Everything You Need to Know About the Pink Drug - Banyan Boca
 

Everything You Need to Know About the Pink Drug


The opioid epidemic has been a major problem in the United States for the past few decades.

What started as a large increase in doctors prescribing painkillers has turned into a mess of patients becoming addicted to opioids and using them illegally.1 Many people were not aware that prescription opioids could be so addictive and not enough of them got formal prescription drug detox to stop. As a result, some of these people started to turn to stronger and more potent drugs. In more recent years, synthetic opioids have been leading the charge, including a drug called pink. 

What Is the Pink Drug? 

U-47700 is a pink powder drug that is a highly potent and addictive synthetic opioid. Because of its distinctive color, it is more commonly called pink. It typically comes in the form of a powder that is snorted or injected, but it can also come in tablet form. Like fentanyl, which is rising in popularity, U-47700 is far more potent than morphine, making it far more deadly as well.2 

The Dangers of Pink Drug 

The effects of pink drug can be deadly. In 2016, the U.S. Drug Enforcement Agency classified U-47700 as a Schedule I drug because of its high propensity for abuse and lack of approved medical use.2 The FDA has also never approved this drug for human consumption.3 Even with these restrictions, people have been able to get a hold of this drug, but the consequences can be fatal. 

The pink drug effects are similar to that of heroin and other opioids, but because of its high potency, the effects are much stronger. For this reason, people only need to take a small dose to feel the same effects as they would with weaker opioids. Because of its high potency and the fact that not everyone may be aware of how strong this opioid is, pink can lead to overdose. Signs of a U-47700 overdose can include repressed breathing and loss of consciousness.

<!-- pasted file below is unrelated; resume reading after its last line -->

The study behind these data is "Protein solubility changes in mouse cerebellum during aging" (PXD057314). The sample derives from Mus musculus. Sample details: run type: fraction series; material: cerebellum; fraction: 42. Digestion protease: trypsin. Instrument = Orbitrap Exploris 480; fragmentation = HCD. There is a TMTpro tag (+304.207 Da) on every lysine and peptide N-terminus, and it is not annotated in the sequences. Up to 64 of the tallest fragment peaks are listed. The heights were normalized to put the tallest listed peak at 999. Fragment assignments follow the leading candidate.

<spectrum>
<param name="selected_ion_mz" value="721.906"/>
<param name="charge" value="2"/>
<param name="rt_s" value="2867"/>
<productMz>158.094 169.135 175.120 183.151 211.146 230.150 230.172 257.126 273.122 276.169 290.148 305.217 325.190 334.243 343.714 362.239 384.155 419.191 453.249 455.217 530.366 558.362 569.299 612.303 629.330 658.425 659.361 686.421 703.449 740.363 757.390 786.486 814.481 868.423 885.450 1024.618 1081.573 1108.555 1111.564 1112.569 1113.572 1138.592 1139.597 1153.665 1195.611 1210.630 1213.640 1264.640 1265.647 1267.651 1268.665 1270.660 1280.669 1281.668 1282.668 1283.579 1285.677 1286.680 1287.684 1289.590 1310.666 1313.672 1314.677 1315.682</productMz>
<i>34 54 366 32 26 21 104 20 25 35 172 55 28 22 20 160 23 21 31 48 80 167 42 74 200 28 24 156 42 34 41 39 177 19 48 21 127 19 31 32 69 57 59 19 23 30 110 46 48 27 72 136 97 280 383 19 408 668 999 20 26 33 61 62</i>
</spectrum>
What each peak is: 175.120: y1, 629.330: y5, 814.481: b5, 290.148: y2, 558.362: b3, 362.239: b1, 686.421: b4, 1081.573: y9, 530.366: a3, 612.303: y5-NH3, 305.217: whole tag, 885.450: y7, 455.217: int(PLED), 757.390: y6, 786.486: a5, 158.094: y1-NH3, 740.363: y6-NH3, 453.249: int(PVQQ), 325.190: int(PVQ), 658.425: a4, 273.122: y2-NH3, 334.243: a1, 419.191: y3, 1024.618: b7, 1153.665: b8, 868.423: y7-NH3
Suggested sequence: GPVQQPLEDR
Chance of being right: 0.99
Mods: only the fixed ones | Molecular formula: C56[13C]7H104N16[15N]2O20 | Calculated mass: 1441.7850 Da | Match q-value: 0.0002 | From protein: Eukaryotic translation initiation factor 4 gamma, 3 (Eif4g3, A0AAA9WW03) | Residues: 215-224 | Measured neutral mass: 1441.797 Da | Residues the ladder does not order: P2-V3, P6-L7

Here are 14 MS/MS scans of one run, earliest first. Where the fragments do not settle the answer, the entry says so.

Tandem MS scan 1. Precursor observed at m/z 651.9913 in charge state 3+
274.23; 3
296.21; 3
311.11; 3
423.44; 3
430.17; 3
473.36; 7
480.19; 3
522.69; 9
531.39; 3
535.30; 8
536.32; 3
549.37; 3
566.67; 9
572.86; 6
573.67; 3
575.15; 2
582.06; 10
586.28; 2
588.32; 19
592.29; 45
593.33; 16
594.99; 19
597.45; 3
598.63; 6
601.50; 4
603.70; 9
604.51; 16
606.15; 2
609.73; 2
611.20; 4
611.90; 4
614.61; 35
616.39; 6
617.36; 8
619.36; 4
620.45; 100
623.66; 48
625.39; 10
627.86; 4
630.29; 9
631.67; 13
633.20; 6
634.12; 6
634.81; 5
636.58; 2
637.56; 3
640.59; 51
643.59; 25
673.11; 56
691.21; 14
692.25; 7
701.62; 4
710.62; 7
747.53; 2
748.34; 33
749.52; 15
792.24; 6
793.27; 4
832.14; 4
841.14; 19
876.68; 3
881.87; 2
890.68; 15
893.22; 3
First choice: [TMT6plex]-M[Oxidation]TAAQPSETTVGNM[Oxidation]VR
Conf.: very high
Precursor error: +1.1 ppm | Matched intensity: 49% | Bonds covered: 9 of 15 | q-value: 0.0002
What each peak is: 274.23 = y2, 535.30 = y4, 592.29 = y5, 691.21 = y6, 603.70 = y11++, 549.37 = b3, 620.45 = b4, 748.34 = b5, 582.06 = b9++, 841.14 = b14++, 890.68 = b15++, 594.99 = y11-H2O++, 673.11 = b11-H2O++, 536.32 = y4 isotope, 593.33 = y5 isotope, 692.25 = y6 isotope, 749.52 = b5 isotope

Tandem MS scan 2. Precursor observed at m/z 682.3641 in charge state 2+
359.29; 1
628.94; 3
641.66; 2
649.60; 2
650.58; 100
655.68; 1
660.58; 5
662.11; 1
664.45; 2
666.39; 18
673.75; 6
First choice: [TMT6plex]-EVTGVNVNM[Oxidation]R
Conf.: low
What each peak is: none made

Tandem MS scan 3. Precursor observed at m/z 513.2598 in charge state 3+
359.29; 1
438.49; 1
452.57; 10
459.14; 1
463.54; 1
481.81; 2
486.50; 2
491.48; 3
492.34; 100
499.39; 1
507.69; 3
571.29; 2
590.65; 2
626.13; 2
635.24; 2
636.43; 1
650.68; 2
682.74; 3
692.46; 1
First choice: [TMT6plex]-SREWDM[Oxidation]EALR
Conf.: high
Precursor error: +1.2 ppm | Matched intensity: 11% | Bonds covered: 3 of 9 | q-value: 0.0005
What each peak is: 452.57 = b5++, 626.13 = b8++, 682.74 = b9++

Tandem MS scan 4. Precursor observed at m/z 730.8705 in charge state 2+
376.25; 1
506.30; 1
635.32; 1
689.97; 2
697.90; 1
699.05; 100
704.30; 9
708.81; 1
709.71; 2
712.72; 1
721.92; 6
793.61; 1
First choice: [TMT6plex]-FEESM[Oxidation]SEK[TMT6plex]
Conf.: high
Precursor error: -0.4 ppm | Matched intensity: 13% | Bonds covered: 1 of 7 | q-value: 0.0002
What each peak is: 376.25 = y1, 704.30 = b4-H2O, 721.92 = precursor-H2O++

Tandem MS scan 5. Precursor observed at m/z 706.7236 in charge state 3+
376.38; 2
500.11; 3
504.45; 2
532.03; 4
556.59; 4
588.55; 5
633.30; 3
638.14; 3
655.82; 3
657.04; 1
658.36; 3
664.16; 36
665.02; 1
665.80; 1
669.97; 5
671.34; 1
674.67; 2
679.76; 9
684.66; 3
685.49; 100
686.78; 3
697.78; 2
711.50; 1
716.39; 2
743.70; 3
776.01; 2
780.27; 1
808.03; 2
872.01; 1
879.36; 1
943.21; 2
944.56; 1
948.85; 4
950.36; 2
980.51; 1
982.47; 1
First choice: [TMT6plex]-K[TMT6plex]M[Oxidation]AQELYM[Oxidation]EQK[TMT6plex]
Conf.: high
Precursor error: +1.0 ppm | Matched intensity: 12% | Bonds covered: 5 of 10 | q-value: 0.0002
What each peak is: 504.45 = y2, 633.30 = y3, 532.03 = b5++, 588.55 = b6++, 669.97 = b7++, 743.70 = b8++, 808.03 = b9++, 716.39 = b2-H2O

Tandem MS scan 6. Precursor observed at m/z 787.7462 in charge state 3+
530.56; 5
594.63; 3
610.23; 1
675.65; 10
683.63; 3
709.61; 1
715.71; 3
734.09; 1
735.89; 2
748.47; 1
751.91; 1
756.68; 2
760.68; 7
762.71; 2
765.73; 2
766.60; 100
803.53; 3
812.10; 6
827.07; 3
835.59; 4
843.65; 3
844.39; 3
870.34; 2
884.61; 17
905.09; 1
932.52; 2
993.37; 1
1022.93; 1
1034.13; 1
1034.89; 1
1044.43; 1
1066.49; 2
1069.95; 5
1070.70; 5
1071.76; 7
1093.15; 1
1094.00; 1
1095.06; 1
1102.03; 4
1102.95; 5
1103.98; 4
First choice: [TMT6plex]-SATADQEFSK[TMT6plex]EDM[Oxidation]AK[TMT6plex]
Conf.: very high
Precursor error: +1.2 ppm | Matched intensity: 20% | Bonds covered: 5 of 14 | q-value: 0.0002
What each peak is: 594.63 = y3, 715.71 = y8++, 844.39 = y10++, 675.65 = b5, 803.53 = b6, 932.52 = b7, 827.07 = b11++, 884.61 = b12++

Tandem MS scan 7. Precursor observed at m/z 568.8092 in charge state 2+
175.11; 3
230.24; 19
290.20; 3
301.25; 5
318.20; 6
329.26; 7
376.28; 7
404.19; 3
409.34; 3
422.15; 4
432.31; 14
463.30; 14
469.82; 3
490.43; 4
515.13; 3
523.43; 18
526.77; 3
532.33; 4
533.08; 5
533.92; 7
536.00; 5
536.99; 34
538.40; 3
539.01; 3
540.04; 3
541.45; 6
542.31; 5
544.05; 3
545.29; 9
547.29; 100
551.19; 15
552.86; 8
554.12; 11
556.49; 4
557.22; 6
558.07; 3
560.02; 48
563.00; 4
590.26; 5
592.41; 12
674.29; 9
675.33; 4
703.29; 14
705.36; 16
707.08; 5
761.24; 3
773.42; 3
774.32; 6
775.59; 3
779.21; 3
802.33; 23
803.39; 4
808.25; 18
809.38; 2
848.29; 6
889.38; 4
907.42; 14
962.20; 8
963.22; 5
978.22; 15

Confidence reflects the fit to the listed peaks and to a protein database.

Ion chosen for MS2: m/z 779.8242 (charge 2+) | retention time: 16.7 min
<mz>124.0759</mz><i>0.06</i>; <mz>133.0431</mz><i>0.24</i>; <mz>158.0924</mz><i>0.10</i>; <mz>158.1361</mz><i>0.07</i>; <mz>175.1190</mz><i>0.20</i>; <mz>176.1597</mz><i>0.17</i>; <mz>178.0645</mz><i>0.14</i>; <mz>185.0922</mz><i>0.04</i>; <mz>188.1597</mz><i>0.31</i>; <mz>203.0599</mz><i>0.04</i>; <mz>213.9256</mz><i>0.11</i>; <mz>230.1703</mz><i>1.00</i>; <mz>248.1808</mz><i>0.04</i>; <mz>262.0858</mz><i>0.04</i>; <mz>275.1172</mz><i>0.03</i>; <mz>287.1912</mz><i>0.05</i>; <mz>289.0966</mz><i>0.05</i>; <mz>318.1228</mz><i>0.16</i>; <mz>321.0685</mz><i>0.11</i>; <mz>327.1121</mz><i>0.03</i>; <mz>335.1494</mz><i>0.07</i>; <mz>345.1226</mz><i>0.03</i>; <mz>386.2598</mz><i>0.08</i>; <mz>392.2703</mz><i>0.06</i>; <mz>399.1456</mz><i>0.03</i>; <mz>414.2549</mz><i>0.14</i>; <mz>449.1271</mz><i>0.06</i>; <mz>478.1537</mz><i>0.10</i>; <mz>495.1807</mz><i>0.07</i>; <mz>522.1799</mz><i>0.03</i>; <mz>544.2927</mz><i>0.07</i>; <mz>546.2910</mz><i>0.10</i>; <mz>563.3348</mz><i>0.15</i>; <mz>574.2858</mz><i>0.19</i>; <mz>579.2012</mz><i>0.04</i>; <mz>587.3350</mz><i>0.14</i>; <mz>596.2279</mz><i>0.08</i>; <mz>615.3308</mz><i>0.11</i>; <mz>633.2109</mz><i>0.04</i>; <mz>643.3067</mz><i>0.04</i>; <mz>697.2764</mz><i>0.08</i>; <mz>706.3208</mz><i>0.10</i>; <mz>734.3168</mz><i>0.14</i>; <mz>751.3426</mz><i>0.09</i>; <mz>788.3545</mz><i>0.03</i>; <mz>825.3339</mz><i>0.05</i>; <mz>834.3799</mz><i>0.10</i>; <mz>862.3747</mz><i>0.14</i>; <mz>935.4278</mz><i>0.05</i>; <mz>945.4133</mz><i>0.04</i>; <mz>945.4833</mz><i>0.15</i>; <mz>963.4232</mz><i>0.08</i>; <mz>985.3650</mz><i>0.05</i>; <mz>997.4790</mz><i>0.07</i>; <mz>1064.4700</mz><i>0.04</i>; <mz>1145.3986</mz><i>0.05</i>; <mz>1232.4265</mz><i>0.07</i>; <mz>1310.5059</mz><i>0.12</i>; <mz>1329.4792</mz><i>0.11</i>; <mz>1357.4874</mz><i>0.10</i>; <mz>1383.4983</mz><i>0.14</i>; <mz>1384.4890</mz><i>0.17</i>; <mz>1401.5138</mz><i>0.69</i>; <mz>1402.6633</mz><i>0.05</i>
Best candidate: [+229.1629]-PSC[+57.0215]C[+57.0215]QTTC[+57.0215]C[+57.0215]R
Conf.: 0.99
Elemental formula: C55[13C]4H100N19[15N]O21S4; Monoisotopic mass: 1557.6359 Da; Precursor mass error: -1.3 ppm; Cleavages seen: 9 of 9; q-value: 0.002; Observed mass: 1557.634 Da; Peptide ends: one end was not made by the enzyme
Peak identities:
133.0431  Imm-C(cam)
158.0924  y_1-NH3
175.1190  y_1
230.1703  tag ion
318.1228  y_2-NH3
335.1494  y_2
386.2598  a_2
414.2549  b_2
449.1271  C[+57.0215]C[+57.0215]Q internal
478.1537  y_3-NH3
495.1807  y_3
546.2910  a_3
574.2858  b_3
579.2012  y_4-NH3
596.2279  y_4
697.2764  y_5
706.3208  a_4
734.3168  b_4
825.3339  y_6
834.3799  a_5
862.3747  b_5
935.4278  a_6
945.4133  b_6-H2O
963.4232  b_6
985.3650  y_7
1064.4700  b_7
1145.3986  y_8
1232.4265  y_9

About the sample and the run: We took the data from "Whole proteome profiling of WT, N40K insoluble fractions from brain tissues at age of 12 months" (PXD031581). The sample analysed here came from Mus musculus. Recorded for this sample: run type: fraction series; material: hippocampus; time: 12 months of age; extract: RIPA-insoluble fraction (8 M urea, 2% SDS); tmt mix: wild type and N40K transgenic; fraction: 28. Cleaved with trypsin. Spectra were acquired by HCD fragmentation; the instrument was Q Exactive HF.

Another big danger of pink is that people might be taking this drug without realizing it. In some cases, U-47700 has been found in tablet form meant to mimic prescription opioids. In other cases, the powder is distributed like heroin. Thinking they are taking these other drugs, people will administer pink unknowingly and overdose because of its stronger potency. From 2015 to 2016, pink was linked to at least 46 confirmed deaths.3 With the opioid epidemic not looking like it is slowing down any time soon and the use of synthetic opioids rising, there are likely to be many more.  

Whether you have been abusing opioids yourself or know someone who is, get help now before the problem escalates and becomes fatal. At Banyan Stuart, we offer a synthetic drug detox program to help individuals who have become addicted to these stronger drugs. Trying to detox on your own is not only difficult but can also be dangerous to your health. Take precautions and go through this process safely. 

Whether you struggle with a substance abuse problem yourself or are worried about someone who does, you do not have to go through this alone. Our Boca Raton rehab center could help you or your loved one safely overcome this addiction. With our help, people are able to pick up the pieces that their substance abuse left behind and start building a foundation for a sober future.


To learn more about what we have to offer at Banyan Boca, reach out to us now at 888-280-4763.


Sources:

  1. CDC - Understanding the Epidemic
  2. NIH - DEA Temporarily Bans Synthetic Opioid U-47700 ("Pink"), Linked to Nearly 50 Deaths
  3. DEA - Schedules of Controlled Substances: Temporary Placement of U-47700 Into Schedule I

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Alyssa
Alyssa
Alyssa is Banyan’s Director of Digital Marketing & Technology. After overcoming her own struggles with addiction, she began working in the treatment field in 2012. She graduated from Palm Beach State College in 2016 with additional education in Salesforce University programs. A part of the Banyan team since 2016, Alyssa brings over 5 years of experience in the addiction treatment field.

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